Detects human Glypican 1 in Western blots. In Western blots, approximately 15% cross-reactivity with recombinant mouse Glypican 1 is observed and less than 1% cross-reactivity with recombinant human (rh)Glypican 5 and rhGlypican 6 is observed.
Polyclonal Goat IgG
Mouse myeloma cell line NS0-derived recombinant human Glypican 1 Asp24-Ser530 Accession # P35052
Lyophilized from a 0.2 μm filtered solution in PBS with BSA as a carrier protein.
Detection of Glypican 1 in MDA‑MB‑231 Human Cell Line by Flow Cytometry.
MDA‑MB‑231 human breast cancer cell line was stained with Goat Anti-Human Glypican 1 Biotinylated Antigen Affinity‑purified Polyclonal Antibody (Catalog # BAF4519, filled histogram) or isotype control antibody (Catalog # BAF108, open histogram), followed by Streptavidin-Phycoerythrin (Catalog # F0040).
Preparation and Storage
Reconstitute at 0.2 mg/mL in sterile PBS.
Reconstitution Buffer Available
The product is shipped at ambient temperature. Upon receipt, store it immediately at the temperature recommended below.
Stability & Storage
Use a manual defrost freezer and avoid repeated freeze-thaw cycles.
12 months from date of receipt, -20 to -70 °C as supplied.
1 month, 2 to 8 °C under sterile conditions after reconstitution.
6 months, -20 to -70 °C under sterile conditions after reconstitution.
Background: Glypican 1
The Glypicans (glypiated proteoglycans) are a small multigene family of GPI-linked proteoglycans that play a key role in growth factor signaling (1, 2, 3, 4). There are six known mammalian Glypicans. They all share a common-sized protein core of 60‑70 kDa, an N-terminus which likely forms a compact globular domain, 14 conserved cysteines that form multiple intrachain disulfide bonds, and a number of C-terminal N- and O-linked carbohydrate attachment sites. Based on exon organization and the location of O-linked glycosylation sites, at least two subfamilies of Glypicans are known, with one subfamily containing Glypicans 1, 2, 4 and 6, and another subfamily containing Glypicans 3 and 5 (3, 5). Human Glypican 1 (GPC-1) is synthesized as a 558 amino acid (aa) preproprecursor that contains a 23 aa signal sequence, a 507 aa mature segment, and a 28 aa C-terminal prosegment (6, 7). There are two potential N-linked and four potential O-linked sites for glycosylation or glycanation. There are potentially two heparan sulfate (HS) modifications on GPC-1 that could contribute to a native molecular weight of approximately 200 kDa (7, 8, 9). Mature human GPC-1 shares 91% aa identity with mature mouse GPC-1. There are two potential splice variants of human GPC-1. Both show an alternate start site at Met73, while one has an additional 65 aa substitution for the C-terminal 264 amino acids (10, 11). Cells known to express GPC-1 include neurons, smooth and skeletal muscle cells, keratinocytes, osteoblasts, Schwann cells, immature dendritic cells, and tumor, plus tumor-associated vascular endothelial cells (8, 9, 12‑15). The function of GPC-1 is complex and varied. As a proteoglycan, it appears to make use of its HS adduct to impact select growth factor activity (16). This is accomplished by having juxtramembrane HS attachment sites, and a flexible, GPI-linkage (17). Data suggests GPC-1 and sulfation enzymes may collaborate to regulate FGF signaling. HS modules that are rich in 2-O- and 6-O- sulfate upregulate FGF-2 activation of FGFR1c (18). Similarly, FGF-1 requires both 2-O- and 6-O-sulfation to bind to FGFR2c and 3c. By contract, FGF-1 requires no sulfation to bind to FGFR2b, and FGF-8b needs only 6-O-sulfation to activate FGFR3c. Thus, many FGF receptor isoform specific effects may be attributed to an interaction between Glypican family members and the cell sulfation system (19).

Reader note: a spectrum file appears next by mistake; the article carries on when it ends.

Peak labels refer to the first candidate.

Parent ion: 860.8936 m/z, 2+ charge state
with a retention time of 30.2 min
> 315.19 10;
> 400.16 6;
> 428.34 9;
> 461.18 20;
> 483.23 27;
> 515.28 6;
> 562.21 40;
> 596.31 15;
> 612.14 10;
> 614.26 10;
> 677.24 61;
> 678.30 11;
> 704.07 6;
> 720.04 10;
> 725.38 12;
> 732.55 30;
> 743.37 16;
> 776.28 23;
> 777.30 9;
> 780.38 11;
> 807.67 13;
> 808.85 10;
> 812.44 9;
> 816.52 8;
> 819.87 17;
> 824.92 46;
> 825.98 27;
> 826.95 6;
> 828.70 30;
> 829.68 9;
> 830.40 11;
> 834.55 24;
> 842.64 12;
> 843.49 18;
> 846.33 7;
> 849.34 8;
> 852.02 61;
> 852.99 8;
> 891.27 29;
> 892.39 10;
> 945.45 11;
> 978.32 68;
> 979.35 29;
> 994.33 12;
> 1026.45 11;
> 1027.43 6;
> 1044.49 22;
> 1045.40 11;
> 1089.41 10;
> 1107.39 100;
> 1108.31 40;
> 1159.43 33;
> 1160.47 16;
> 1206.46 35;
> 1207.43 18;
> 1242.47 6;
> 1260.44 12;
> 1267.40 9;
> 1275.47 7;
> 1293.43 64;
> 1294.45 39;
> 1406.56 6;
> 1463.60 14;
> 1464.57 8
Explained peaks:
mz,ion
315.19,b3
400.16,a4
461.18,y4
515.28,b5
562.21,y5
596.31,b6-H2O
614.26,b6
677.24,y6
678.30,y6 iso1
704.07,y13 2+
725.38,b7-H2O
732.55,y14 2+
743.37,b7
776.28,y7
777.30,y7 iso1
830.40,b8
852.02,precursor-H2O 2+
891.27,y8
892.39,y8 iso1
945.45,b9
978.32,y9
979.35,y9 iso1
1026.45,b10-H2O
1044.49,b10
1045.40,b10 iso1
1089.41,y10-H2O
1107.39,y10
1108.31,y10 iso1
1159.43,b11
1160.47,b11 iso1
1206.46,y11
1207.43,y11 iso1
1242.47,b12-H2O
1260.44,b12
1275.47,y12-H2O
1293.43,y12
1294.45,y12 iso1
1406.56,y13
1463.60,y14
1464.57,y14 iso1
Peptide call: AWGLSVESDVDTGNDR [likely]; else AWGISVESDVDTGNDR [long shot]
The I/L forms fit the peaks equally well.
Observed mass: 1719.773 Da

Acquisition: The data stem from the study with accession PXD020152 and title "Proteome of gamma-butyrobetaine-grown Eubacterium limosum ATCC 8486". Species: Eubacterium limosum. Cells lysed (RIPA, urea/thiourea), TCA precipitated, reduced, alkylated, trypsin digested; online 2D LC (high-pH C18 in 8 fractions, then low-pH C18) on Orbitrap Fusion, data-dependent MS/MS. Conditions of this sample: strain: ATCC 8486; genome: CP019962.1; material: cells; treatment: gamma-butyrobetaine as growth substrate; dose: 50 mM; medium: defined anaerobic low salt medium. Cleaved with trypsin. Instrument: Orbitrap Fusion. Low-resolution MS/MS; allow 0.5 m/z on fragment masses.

Song, H.H. and J. Filmus (2002) Biochim. Biophys. Acta 1573:241.
Fransson, L-A. et al. (2004) Cell. Mol. Life Sci. 61:1016.
De Cat, B. and G. David (2001) Semin. Cell Dev. Biol. 12:117.
Lamoureux, F. et al. (2007) BioEssays 29:758.
Veugelers, M. et al. (1999) J. Biol. Chem. 274:26968.
GenBank Accession # P35052.
David, G. et al. (1990) J. Cell Biol. 111:3165.
Lories, V. et al. (1992) J. Biol. Chem. 267:1116.
Lories, V. et al. (1989) J. Biol. Chem. 264:7009.
GenBank Accession # EAW71184.
GenBank Accession # EAW71183.
Chernousov, M.A. et al. (2006) J. Neurosci. 26:508.
Wegrowski, Y. et al. (2006) Clin. Exp. Immunol. 144:485.
Qiao, D. et al. (2003) J. Biol. Chem. 278:16045.
Kayed, H. et al. (2006) Int. J. Oncol. 29:1139.
Selleck, S.B. (2006) SciSTKE, April 4:pe17.
Qiao, D. et al. (2003) J. Biol. Chem. 278:16045.
Su, G. et al. (2006) Am. J. Pathol. 168:2014.
Allen, B.L. and A.C. Rapraeger (2003) J. Cell Biol. 163:637.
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The data collected includes not only links to publications in PubMed,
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